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  1. #1
    Nightmare85's Avatar
    Nightmare85 is offline Senior Member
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    What have we here?

    Hello guys,
    I heard the following sentence some hours ago:
    What have we here?

    I think it's correct but I'm not really sure.
    Months ago I learned that we don't need to use do for such sentences:
    What happened?
    It's not necessary to say:
    What did happen?
    (It's okay if you want to emphasize a sentences, like, "I do know it!")

    Does this mean it's also not necessary to say:
    What do we have here?

    This is the original scene:
    YouTube - What_have_we_here

    Cheers!

  2. #2
    2006 is offline Banned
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    Re: What have we here?

    Quote Originally Posted by Nightmare85 View Post
    Hello guys,

    Does this mean it's also not necessary to say:
    What do we have here? This is usually a neutral unemotional statement.


    I heard the following sentence some hours ago:
    What have we here? This often expresses some emotion: surprise, anticipation, discovery, excitement, etc.



    Cheers!
    2006

  3. #3
    QQFarmer is offline Newbie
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    Re: What have we here?

    This sentence looks so British to me. Don't Americans normally say: What do we have here? What have we got here?

  4. #4
    Join Date
    Jun 2010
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    167

    Re: What have we here?

    Nightmare and QQFarmer, you're making entirely too much sense to be able to understand English. Stop expecting it to be so rational.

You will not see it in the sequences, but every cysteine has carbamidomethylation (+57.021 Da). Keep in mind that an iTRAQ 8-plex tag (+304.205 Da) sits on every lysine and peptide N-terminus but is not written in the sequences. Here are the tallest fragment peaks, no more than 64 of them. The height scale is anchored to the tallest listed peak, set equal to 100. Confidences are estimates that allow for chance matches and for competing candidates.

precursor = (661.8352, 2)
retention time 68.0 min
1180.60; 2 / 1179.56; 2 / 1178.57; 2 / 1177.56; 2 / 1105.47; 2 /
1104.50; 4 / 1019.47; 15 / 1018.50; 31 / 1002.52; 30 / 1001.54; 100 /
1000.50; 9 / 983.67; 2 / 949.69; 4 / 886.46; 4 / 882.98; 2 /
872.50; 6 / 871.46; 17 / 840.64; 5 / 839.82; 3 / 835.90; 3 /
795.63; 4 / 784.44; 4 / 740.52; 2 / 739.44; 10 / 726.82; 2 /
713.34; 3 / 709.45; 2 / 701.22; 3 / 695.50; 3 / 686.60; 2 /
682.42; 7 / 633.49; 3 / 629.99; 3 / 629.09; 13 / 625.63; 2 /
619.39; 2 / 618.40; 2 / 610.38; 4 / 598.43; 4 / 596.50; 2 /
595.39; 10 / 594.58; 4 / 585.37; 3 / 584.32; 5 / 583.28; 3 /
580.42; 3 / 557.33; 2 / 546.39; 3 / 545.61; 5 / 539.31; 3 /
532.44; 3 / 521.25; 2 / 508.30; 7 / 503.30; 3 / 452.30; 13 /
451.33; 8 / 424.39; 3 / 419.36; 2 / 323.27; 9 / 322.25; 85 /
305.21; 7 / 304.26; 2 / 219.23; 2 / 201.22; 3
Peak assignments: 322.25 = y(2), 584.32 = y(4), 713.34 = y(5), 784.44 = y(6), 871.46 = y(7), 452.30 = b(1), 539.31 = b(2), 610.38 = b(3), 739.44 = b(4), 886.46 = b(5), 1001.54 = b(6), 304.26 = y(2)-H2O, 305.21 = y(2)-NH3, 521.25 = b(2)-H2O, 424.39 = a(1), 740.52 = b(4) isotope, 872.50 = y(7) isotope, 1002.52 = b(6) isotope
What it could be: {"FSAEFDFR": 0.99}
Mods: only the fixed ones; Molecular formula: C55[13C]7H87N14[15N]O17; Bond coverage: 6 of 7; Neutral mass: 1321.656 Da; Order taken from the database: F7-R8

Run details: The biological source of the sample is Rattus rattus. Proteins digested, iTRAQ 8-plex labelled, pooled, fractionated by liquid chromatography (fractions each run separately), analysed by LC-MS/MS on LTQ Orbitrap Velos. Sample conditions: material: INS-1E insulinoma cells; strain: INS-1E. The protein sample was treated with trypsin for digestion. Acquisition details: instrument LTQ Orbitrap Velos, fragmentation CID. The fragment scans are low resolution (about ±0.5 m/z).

This particular sentence follows older grammatical rules than the ones that prevail today. In the early days of the English language, questions were formed simply by changing word order, instead of adding the auxiliary "do." There's a great deal of debate over how that grammatical pattern became part of the English language; I'm reading a book right now that makes a compelling case for Welsh influence. Anyway, the old-fashioned way of asking questions ("what have we here?" instead of "what do we have here?" or "have you any wool?" instead of "do you have any wool?") survived among the literate upper classes, who were slower to react to the "bastardizing" influences of foreigners, and persist even today in the occasional idiom or children's nursery rhyme (the "wool" question was taken from "Baa, Baa, Black Sheep," a song still commonly taught to toddlers.)

    Anyway, it's considered correct, and Americans do say it.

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